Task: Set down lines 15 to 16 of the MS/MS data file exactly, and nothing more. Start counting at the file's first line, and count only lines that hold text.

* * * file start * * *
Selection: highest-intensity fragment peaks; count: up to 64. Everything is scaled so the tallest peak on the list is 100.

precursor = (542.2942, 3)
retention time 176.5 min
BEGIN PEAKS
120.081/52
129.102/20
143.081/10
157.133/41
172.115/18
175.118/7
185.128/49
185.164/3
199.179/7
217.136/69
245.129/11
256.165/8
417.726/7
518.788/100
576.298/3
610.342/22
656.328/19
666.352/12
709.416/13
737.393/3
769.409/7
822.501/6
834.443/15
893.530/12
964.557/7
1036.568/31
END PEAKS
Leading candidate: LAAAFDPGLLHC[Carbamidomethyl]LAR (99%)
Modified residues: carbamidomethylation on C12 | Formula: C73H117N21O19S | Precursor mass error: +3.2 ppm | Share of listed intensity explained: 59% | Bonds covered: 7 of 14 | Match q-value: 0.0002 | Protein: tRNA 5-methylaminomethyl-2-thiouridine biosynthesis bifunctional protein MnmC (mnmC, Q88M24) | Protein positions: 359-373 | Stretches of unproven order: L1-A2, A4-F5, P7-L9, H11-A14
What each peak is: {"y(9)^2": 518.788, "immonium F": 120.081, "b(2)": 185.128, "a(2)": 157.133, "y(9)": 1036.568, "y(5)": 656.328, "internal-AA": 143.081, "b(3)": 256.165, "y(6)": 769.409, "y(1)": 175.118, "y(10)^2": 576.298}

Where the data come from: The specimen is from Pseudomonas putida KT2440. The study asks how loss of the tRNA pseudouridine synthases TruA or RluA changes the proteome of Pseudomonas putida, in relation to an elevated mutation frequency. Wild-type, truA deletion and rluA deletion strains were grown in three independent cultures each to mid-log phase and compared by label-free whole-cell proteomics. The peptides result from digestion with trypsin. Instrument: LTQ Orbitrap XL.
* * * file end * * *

245.129/11
256.165/8